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Can I do a low carb diet to lose weight while running 20 to 30 miles a week?

I have been running, eating a healthy diet and drinking lots of water for over a month now and a I havent lost a pound. I have lost weight doing low carb before but I want to have the energy to train for a half marathon at the same time. Is it healthy to do low carb and distance running together?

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6 Responses to “Can I do a low carb diet to lose weight while running 20 to 30 miles a week?”

  1. nixon737 said:

    It depends on how hard you’re training. I wouldn’t go low carb though with a high energy workout like running. You can get great energy from fruit, which is also high in carbs but great for you. If you wanna lose weight though I’d suggest cross-training with swimming or biking a couple times a week. Running doesn’t burn nearly as many calories as it should for all of the effort involved.

  2. NNY said:

    u need the carbs for the energy to run that much. if you havent lost weight and you run 20-30 miles a week i suggest you do some other work out, or you are at a good weight level already. consult a doctor or dietician.

  3. cptdrinian said:

    Seriously, if you are running that many miles a week and not dropping weight see a doctor. That is a lot of cardio not to have any impact on your weight after one month.

  4. m_ryan_a said:

    Twenty to thirty miles a week isn’t a lot of miles to be losing weight. Depending on your weight, you burn approximately 100 calories at 150 lbs per mile. So you burn less than 100 per mile if you weight less, and more than if you weight more. When you look at the overall aspects of running, you see that you would only be burning between 2000-3000 calories per week. One pound is 3500 calories, so you can see what I am getting at.

    What you have to do is to watch EVERYTHING that you eat. The truth is, if you are running a half, you have to have carbs. It is possible to do so, but it’s a bit harder than you’d imagine, because you basically need to train your body to be able to burn fat after you burn the carbs in your muscles. Fat does not produce the energy as well as carbs as you probably know.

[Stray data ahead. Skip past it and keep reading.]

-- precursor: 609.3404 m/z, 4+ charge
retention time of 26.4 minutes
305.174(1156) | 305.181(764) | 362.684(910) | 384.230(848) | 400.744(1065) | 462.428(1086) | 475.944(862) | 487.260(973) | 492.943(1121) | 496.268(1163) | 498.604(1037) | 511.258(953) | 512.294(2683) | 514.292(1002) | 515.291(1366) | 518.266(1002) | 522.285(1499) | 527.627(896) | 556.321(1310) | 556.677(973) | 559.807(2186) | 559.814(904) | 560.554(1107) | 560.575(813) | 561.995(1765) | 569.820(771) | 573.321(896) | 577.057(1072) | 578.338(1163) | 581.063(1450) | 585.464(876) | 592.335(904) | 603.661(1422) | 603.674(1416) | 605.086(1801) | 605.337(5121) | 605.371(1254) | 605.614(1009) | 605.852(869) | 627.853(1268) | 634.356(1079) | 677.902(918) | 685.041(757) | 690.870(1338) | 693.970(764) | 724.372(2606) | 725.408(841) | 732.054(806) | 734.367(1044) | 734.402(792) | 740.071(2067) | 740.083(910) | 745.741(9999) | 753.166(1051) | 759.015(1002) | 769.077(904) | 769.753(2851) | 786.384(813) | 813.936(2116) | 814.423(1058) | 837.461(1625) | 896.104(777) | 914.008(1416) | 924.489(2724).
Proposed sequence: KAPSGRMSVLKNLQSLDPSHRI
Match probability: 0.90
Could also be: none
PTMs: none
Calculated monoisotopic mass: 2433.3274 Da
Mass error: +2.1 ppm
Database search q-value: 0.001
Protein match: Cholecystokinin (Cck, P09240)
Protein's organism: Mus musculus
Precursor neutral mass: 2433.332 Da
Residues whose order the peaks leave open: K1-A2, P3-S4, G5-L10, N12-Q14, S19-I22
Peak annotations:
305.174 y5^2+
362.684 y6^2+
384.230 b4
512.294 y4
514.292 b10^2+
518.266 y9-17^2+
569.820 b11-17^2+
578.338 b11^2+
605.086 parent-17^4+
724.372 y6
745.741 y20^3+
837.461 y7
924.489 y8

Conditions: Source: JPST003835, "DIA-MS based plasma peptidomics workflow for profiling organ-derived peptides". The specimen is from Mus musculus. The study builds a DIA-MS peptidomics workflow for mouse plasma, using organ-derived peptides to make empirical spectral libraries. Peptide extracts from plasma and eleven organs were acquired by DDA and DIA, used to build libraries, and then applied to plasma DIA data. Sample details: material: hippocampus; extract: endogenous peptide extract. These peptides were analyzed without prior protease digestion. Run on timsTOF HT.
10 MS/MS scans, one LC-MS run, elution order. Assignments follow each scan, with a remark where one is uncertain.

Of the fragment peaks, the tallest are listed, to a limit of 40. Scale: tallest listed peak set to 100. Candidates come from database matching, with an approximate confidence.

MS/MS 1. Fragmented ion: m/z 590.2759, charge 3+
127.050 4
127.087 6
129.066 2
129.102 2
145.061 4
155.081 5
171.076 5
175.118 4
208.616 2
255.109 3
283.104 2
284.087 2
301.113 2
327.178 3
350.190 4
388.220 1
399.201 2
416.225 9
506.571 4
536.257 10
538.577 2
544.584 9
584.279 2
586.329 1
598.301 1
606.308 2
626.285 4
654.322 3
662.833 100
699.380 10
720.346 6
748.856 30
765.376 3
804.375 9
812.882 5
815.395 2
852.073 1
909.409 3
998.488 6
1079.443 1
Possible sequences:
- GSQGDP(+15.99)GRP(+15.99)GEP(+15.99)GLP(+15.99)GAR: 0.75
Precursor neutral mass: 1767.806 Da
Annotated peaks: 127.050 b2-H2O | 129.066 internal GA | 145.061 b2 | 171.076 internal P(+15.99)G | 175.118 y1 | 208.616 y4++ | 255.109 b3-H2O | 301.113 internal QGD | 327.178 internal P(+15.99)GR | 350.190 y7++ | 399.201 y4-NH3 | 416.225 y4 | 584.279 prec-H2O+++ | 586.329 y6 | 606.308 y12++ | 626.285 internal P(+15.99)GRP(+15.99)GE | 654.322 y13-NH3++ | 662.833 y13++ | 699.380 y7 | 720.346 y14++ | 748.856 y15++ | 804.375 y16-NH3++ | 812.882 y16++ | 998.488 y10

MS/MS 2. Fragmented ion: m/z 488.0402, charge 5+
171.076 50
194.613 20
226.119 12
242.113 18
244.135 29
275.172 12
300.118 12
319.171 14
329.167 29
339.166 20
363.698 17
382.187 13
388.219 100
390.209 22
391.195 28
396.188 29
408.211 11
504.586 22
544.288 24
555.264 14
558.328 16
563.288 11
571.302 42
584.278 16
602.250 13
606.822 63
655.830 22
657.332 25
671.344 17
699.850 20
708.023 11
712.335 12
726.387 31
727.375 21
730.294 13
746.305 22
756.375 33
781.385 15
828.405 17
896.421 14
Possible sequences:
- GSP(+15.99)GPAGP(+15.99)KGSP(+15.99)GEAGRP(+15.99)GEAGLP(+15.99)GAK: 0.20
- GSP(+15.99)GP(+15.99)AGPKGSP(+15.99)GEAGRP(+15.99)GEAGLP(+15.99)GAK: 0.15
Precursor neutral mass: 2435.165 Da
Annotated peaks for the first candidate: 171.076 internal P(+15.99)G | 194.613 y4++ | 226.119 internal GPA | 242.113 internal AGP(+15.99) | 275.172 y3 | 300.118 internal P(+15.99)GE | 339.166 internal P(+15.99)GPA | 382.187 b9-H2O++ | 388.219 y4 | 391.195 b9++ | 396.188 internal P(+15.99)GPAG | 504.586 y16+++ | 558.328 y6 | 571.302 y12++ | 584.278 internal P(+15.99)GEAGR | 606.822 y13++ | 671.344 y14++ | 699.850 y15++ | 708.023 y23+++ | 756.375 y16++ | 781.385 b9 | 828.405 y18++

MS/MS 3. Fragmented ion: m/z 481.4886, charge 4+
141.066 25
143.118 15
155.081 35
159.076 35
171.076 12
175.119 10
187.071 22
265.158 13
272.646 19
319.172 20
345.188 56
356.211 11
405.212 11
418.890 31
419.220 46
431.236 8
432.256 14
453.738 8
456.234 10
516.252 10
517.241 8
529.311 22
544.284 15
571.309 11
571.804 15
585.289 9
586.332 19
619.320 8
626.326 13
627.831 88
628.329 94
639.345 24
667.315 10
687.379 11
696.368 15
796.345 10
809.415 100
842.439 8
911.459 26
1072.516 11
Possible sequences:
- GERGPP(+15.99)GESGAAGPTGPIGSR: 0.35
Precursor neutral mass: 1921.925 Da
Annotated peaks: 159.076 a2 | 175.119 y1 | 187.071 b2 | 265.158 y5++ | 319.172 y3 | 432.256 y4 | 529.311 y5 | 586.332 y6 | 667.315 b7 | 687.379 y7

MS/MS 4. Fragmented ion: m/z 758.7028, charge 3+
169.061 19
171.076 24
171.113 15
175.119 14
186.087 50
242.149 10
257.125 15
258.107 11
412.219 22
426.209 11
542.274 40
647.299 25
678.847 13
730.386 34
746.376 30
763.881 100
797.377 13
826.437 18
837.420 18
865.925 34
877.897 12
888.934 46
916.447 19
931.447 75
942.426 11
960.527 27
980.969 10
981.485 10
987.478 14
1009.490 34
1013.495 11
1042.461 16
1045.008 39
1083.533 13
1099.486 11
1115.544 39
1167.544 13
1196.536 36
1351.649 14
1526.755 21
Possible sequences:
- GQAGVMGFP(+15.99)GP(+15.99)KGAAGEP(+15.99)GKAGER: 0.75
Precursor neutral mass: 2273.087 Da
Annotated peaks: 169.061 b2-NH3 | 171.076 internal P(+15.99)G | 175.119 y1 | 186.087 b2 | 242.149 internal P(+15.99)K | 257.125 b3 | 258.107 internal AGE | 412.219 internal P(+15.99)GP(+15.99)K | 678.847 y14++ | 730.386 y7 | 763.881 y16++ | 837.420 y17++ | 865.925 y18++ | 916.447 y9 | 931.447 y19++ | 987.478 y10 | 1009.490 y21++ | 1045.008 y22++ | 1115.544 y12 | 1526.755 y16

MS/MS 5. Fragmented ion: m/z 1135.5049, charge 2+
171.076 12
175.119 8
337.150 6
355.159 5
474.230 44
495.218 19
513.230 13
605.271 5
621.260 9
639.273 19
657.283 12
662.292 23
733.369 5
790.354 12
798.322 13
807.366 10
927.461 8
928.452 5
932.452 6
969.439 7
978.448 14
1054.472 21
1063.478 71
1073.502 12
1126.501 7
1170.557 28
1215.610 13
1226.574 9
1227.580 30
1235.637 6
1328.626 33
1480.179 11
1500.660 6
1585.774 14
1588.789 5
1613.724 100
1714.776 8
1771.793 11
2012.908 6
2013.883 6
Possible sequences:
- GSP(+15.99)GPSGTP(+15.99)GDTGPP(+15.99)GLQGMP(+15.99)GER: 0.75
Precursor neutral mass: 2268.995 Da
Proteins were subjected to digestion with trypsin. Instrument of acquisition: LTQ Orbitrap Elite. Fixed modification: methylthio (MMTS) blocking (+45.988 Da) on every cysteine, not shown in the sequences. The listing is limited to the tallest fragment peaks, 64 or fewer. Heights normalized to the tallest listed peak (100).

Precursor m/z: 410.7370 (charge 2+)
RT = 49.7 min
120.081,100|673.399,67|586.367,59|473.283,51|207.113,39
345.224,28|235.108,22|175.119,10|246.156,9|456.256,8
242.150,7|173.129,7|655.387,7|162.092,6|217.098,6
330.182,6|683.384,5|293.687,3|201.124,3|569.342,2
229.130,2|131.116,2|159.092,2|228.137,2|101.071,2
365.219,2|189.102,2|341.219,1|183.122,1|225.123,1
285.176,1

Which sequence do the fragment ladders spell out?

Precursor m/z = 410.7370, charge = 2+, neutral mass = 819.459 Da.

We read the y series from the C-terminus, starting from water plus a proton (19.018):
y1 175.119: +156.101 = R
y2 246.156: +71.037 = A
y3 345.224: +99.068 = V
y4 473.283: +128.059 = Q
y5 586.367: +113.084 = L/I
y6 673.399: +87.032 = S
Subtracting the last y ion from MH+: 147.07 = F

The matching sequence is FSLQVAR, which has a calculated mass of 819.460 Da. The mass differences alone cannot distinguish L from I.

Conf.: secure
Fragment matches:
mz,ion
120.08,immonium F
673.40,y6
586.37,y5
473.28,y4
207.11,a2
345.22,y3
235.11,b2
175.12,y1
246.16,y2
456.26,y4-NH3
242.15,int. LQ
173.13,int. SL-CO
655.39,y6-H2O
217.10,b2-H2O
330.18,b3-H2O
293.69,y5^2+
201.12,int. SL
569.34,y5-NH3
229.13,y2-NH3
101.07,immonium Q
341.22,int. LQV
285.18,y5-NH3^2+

As mentioned, you have to eat better carbs. Fruit and vegetables are obviously good choices for good carbs. Eat whole wheats instead of white. Being selective as to what you put into your body is the largest part.

    I just ran my first marathon in April. So for 18 weeks, I ran a lot. I peaked at 40 miles at week 15. The funny thing is, I never lost a pound. Why? I didn’t watch what I ate. I saw carbs as being my best friend, and in the end I never lost a pound.

    Just watch what you put in. Get healthy carbs. Don’t eat a lot of carbs late at night.

  5. smat 43 said:

    If you are running especially, don’t go on a low-carb diet. Many people make the mistake of going on low-carb diets when what really matters is low-calorie diets. You can still have carbs…just make sure they’re healthy carbs, like an apple or other fruit & vegetables. Low carb and distance running don’t exactly go hand in hand, so I would just make sure to eat low-fat, low in sugar, and low in calorie foods. Good luck!

  6. Paul d said:

    I’m going to go against the popular answer here on this one.

    I was on a low-carb diet while training for a half marathon. I lost a ton of weight, smashed my personal best time, and felt fantastic.

    I then went on to train for a full marathon and on the advice of the “experts” added healthy carbs back into my diet. I never felt great while training and can honestly say I had more energy while I was low-carbing it.

    I have since gone on to compete in Ironman triathlons and other long distance events. I have tried it both ways. For me, low-carbing worked well and I always felt good. Ask other low-carbers for their advice on this. Those who have never tried low-carb will always slam it because it doesn’t fit their conventions.

    Honestly, I think everyone is different. I know I felt great while running more than 30 miles a week on a low-carb diet. I felt my energy levels were easy to keep constant and I always performed well. Others swear by eating more carbs and that’s great for them. Give it a shot, measure your progress and decide on your own terms. Good luck!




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